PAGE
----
The Black Community Health Forum: Black Experiences in Healthcare, co-hosted by the Office of Social Accountability and Community Engagement (SACE), discussed concrete ways to improve care and services and increase representation in research, training and education  

Advocating for her two-year-old son Isaiah following routine surgery to repair a hole in his heart in a Montreal hospital in 2001, Charlene Hunte encountered anti-Black discrimination at every turn. She shared her heart-rending story with attendees of the Black Community Healthcare Forum: Black Experiences in Healthcare, co-hosted by the Black Community Resource Centre (BCRC) and the Faculty of Medicine and Health Sciences’ Office of Social Accountability and Community Engagement (SACE) on January 17, 2024.  

When Isaiah showed signs of an infection, Hunte – a former staff member of the Jewish General Hospital who now runs the Union United Church food bank – felt hospital staff brushed her concerns aside because she is Black. As Isaiah’s condition deteriorated, health professionals pressed Hunte to sign a consent to place him on a heart-lung machine, emphasizing how costly this would be to the hospital, something she suspected might not have been mentioned to mothers who didn’t look like her.  

Tragically, Isaiah died shortly after. Hunte would eventually learn that he died of a preventable infection that had caused him immense suffering in his final days.  

Several years later, Hunte would lose her elder son Andrew when he was shot while trying to break up a fight. Her distressing dealings with the hospital where he received treatment confirmed that she and her family were treated differently because of the colour of their skin.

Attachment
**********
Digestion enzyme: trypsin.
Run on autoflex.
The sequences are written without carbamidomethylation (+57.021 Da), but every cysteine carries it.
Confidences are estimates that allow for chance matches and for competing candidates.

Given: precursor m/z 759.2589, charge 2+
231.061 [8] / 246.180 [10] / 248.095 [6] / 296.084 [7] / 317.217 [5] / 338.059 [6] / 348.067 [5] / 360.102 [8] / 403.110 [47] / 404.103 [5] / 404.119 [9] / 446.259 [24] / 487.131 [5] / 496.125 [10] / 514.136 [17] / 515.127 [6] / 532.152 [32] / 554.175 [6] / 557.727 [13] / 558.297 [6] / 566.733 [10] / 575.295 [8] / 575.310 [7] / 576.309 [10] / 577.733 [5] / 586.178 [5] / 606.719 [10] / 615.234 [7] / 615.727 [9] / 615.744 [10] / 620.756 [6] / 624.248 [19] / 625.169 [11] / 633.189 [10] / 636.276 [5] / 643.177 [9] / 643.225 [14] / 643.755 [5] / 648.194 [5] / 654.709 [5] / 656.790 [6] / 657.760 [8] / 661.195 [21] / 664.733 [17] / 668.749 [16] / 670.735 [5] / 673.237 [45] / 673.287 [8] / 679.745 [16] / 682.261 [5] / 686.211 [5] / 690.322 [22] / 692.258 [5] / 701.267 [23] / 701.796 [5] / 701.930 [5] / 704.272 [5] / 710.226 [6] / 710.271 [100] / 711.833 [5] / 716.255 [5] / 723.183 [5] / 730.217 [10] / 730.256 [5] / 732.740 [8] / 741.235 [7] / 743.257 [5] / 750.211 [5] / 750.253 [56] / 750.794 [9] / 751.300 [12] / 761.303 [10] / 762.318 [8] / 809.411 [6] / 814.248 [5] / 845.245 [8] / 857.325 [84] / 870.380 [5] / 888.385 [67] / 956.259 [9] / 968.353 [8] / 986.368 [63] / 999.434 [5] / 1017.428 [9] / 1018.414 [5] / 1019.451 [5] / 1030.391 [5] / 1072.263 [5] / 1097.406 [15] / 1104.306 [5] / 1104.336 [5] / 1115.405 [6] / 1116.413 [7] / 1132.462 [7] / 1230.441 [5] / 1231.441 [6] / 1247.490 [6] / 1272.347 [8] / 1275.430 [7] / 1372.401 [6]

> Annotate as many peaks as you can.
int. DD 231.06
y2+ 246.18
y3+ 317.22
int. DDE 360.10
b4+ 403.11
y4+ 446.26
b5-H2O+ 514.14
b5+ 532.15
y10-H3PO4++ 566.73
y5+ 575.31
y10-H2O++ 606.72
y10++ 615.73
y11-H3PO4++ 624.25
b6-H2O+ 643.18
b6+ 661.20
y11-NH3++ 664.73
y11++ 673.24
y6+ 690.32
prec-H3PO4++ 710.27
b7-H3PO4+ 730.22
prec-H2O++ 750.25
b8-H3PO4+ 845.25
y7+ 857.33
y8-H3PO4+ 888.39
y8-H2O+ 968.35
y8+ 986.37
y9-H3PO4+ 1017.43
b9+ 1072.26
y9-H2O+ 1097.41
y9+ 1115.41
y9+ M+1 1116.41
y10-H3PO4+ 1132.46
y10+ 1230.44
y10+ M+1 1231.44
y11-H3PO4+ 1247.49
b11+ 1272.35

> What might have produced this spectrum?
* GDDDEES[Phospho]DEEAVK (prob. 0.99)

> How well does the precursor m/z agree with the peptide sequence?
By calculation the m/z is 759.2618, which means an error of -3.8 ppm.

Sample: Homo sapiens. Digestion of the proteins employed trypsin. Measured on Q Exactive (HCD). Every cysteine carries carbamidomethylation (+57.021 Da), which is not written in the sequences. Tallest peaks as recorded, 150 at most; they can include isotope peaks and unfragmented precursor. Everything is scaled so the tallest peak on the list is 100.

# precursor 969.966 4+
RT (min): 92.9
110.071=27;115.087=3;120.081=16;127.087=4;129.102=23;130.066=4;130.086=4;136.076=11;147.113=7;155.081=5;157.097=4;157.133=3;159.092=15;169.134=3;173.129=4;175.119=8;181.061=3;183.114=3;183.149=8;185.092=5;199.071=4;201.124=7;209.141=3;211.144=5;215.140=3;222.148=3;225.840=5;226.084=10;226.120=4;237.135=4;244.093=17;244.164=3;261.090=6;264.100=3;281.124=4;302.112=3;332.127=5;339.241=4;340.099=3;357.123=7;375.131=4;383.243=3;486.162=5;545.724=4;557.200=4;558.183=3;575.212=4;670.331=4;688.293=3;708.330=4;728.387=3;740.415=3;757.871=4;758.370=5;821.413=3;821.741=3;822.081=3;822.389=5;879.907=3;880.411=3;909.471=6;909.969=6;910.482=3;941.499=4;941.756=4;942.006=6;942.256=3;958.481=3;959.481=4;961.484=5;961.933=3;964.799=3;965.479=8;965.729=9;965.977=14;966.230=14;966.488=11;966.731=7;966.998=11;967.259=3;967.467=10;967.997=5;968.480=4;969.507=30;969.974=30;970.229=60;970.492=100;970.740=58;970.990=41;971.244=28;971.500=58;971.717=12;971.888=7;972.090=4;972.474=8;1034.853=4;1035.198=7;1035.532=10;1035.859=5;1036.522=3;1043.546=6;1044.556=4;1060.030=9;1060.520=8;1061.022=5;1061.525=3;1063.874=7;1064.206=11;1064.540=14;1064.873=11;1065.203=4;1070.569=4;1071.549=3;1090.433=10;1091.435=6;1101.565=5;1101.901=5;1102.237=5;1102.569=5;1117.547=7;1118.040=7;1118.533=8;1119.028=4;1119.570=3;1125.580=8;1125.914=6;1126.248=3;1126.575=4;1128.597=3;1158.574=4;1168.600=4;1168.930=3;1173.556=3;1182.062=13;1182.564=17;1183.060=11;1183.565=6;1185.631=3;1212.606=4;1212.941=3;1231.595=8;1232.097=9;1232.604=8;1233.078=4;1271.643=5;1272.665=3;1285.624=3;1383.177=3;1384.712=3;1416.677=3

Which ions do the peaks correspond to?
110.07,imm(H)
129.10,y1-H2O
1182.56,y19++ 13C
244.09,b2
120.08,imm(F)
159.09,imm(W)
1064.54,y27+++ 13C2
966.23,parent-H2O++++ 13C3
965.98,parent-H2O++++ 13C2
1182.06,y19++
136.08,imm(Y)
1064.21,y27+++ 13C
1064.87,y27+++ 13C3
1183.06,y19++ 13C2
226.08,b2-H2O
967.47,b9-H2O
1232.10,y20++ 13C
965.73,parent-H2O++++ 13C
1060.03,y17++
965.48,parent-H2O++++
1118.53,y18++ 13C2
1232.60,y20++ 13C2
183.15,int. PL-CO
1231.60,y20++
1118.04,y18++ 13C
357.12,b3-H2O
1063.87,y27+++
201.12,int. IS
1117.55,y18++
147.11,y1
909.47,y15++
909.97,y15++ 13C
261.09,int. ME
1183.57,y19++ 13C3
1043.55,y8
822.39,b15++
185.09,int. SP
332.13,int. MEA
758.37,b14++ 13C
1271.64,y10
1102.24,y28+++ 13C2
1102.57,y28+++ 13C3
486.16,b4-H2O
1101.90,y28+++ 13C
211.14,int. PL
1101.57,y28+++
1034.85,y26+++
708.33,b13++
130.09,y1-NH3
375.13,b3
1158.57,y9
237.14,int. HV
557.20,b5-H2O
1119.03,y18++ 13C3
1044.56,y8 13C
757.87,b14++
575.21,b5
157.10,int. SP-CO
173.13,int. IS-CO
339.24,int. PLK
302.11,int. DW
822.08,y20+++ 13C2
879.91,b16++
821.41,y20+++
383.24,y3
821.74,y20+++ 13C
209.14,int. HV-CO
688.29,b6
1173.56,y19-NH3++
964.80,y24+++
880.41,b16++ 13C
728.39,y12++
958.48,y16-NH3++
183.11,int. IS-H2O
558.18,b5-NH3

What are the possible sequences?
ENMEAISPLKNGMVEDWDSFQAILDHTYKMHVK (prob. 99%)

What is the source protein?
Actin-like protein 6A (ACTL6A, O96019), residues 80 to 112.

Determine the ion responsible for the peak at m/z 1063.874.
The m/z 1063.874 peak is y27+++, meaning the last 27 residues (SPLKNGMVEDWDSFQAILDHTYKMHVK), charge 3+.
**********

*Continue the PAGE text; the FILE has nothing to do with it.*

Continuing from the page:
Attendee Farhan Bhanji, MD, Vice-Dean, Education, later told the group that he had heard about Isaiah’s case as a medical anomaly while training in pediatric intensive care, and was dismayed to hear the full story, which he and other learners hadn’t been told.   

Trying to root out the kind of systemic racism Hunte faced in our healthcare system was one of the aims of the all-day forum, which was attended by members of Montreal’s Black communities, health professionals, students and members of the FMHS.  

”We want to listen to the community and identify the barriers to living a whole, healthy life where your well-being is protected and supported,” said Baijayanta Mukhopadhyay, MDCM, Director of SACE. “Our job as a Faculty is to bring that reality more into being. We want to make sure our training, research and services are actually responding to the needs you express.” 

Discrimination, bias leading to mistrust  

During a small group session, when asked about the barriers they experience in accessing healthcare, many Black community members reported that, like Hunte, they are often not taken seriously by health professionals. Others shared stories of health professionals failing to diagnose conditions like blood clots in Black patients, as they had less knowledge of how the symptoms appeared in non-white skin.    

One group said they frequently experience discrimination when interacting with the health system based on their skin tone or their neighbourhood, affecting the quality of care they receive. This discrimination also creates a burden on Black health providers to advocate for Black patients and educate their non-Black colleagues, said Evelyn Ford, a retired Black nurse. 

All this leads to a lack of trust in the health system among many Black patients, attendees agreed, which discourages them from seeking care until their symptoms are severe.  

Greater representation and engagement with communities 

Attendees were asked to come up with measurable improvements they would like to see in three areas: care and services, research, and training and education.  

For care and services, many called for greater representation of Black people in the health professions.  

“There are a lot of Black nurses and an increasing number of Black MDs, but not in positions of authority where the decision-making happens,” Mabel Carabali, MD, PhD, Assistant Professor in the School of Population and Global Health, noted via Zoom when reporting her virtual group’s thoughts. Dr. Carabali cautioned we have to “avoid burnout of these people – there are so few, they get called on a lot.”